2013-07-25_stopover

We used Orbitz.com to ticket.  So for about extra $120, you can visit an extra city just by taking advantage of the fare rules and playing around with ITA.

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14 Responses to "What is a Stopover and How to Take Advantage"

  1. Robert F says:

    This was a well-written tutorial. Thanks for taking the time to create it!

    Reply
  2. Johnny says:

    Great tutorial but how can I find out whether a fare allows stopovers in the first place? Thanks.

    Reply
    • TFD says:

      @Johnny, read the two ITA articles highlighted in the post. You will learn how to find the fare rules and whether or not the fare rules allows for a stopover.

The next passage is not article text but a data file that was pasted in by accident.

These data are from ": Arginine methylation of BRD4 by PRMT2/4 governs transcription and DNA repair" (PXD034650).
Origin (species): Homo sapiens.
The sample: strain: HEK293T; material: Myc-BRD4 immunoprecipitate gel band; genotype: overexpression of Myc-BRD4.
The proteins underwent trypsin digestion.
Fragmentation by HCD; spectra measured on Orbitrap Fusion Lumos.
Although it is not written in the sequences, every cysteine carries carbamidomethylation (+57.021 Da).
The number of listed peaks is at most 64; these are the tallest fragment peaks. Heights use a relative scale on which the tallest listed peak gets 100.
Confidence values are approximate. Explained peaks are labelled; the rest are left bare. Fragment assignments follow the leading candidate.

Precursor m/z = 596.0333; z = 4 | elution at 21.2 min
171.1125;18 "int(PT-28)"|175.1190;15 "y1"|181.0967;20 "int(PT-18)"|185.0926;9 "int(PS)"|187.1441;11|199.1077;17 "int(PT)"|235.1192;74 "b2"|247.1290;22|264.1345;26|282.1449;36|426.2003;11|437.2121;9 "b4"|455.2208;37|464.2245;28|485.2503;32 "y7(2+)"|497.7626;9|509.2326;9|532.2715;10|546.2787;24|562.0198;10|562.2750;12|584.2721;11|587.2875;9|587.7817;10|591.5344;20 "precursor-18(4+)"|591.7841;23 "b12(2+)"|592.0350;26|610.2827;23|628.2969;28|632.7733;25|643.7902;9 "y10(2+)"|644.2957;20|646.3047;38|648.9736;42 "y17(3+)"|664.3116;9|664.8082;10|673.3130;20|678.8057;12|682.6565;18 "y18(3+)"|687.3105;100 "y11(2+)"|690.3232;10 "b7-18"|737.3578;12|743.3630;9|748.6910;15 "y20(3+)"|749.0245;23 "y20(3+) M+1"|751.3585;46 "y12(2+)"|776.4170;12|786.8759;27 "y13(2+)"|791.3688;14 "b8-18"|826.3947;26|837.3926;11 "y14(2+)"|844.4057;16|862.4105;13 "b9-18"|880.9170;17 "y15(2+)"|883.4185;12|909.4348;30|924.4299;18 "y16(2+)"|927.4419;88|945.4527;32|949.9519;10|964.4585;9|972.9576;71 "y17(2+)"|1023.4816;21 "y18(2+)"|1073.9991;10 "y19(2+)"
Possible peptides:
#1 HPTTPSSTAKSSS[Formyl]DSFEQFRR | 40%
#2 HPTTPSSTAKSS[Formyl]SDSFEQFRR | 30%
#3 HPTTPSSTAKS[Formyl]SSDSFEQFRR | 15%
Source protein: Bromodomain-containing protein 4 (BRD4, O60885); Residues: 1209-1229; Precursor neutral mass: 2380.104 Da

Reply
  3. Tim Hwang says:

    Thanks for the tutorial, I’ve used this site’s deal to travel once already!

    Question about stopovers: “The natural stopover for most people on this fare might be Tokyo, however, this fare also includes possible connections in Hong Kong, Shanghai, Beijing and Seoul. So it is technically possible to stopover in those cities.”

    How did you know there was a possible connection to these other cities? Can you look it in ITA or is it written somewhere?

    Thanks!

    Reply
  4. lsdourte says:

    Thank you! Will be using this guide on my next international flight

    Reply
  5. paul says:

    i have a quick question… if i book a tricket on LAN from JFK to IGU that goe sthe following route:
    JFK-SCL-GRU-IGU-GRU-SCL-JKF